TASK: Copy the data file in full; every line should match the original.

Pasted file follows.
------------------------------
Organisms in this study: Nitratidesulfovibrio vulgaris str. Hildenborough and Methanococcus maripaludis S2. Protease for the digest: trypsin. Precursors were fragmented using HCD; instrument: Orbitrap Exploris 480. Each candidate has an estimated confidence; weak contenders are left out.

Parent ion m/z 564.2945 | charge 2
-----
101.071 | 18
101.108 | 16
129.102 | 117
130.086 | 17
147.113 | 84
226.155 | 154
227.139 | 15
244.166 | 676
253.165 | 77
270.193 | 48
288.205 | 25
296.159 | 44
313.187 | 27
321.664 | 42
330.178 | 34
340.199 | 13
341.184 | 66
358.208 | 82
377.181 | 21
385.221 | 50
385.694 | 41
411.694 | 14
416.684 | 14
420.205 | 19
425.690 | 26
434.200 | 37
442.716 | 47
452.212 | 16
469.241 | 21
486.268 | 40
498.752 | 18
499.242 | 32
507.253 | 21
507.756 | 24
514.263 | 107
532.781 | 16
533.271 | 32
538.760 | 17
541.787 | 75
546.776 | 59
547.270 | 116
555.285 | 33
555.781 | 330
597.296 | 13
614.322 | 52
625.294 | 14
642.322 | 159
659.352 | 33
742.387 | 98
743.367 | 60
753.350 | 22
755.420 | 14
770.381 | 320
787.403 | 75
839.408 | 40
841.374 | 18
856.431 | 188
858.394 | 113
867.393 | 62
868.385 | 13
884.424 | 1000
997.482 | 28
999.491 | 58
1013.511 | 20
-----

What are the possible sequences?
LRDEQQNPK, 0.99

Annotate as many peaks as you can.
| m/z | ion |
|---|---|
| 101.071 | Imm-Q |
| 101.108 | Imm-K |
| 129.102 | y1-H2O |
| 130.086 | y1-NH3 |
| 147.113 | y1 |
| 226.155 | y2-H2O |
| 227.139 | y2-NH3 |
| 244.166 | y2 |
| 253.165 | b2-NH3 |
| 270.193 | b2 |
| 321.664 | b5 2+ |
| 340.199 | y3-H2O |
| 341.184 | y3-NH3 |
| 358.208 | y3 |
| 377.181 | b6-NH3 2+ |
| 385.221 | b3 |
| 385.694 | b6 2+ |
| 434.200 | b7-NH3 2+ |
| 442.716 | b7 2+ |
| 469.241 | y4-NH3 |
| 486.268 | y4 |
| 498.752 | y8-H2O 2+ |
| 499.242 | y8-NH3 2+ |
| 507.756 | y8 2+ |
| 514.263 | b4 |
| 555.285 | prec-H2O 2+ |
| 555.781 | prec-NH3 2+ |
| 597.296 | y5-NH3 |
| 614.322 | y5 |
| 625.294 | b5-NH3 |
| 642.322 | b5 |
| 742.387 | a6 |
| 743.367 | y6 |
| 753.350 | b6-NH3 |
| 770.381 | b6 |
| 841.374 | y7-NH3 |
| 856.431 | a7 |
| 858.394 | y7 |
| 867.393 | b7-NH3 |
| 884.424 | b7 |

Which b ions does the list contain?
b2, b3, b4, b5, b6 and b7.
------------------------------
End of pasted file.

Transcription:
Organisms in this study: Nitratidesulfovibrio vulgaris str. Hildenborough and Methanococcus maripaludis S2. Protease for the digest: trypsin. Precursors were fragmented using HCD; instrument: Orbitrap Exploris 480. Each candidate has an estimated confidence; weak contenders are left out.

Parent ion m/z 564.2945 | charge 2
-----
101.071 | 18
101.108 | 16
129.102 | 117
130.086 | 17
147.113 | 84
226.155 | 154
227.139 | 15
244.166 | 676
253.165 | 77
270.193 | 48
288.205 | 25
296.159 | 44
313.187 | 27
321.664 | 42
330.178 | 34
340.199 | 13
341.184 | 66
358.208 | 82
377.181 | 21
385.221 | 50
385.694 | 41
411.694 | 14
416.684 | 14
420.205 | 19
425.690 | 26
434.200 | 37
442.716 | 47
452.212 | 16
469.241 | 21
486.268 | 40
498.752 | 18
499.242 | 32
507.253 | 21
507.756 | 24
514.263 | 107
532.781 | 16
533.271 | 32
538.760 | 17
541.787 | 75
546.776 | 59
547.270 | 116
555.285 | 33
555.781 | 330
597.296 | 13
614.322 | 52
625.294 | 14
642.322 | 159
659.352 | 33
742.387 | 98
743.367 | 60
753.350 | 22
755.420 | 14
770.381 | 320
787.403 | 75
839.408 | 40
841.374 | 18
856.431 | 188
858.394 | 113
867.393 | 62
868.385 | 13
884.424 | 1000
997.482 | 28
999.491 | 58
1013.511 | 20
-----

What are the possible sequences?
LRDEQQNPK, 0.99

Annotate as many peaks as you can.
| m/z | ion |
|---|---|
| 101.071 | Imm-Q |
| 101.108 | Imm-K |
| 129.102 | y1-H2O |
| 130.086 | y1-NH3 |
| 147.113 | y1 |
| 226.155 | y2-H2O |
| 227.139 | y2-NH3 |
| 244.166 | y2 |
| 253.165 | b2-NH3 |
| 270.193 | b2 |
| 321.664 | b5 2+ |
| 340.199 | y3-H2O |
| 341.184 | y3-NH3 |
| 358.208 | y3 |
| 377.181 | b6-NH3 2+ |
| 385.221 | b3 |
| 385.694 | b6 2+ |
| 434.200 | b7-NH3 2+ |
| 442.716 | b7 2+ |
| 469.241 | y4-NH3 |
| 486.268 | y4 |
| 498.752 | y8-H2O 2+ |
| 499.242 | y8-NH3 2+ |
| 507.756 | y8 2+ |
| 514.263 | b4 |
| 555.285 | prec-H2O 2+ |
| 555.781 | prec-NH3 2+ |
| 597.296 | y5-NH3 |
| 614.322 | y5 |
| 625.294 | b5-NH3 |
| 642.322 | b5 |
| 742.387 | a6 |
| 743.367 | y6 |
| 753.350 | b6-NH3 |
| 770.381 | b6 |
| 841.374 | y7-NH3 |
| 856.431 | a7 |
| 858.394 | y7 |
| 867.393 | b7-NH3 |
| 884.424 | b7 |

Which b ions does the list contain?
b2, b3, b4, b5, b6 and b7.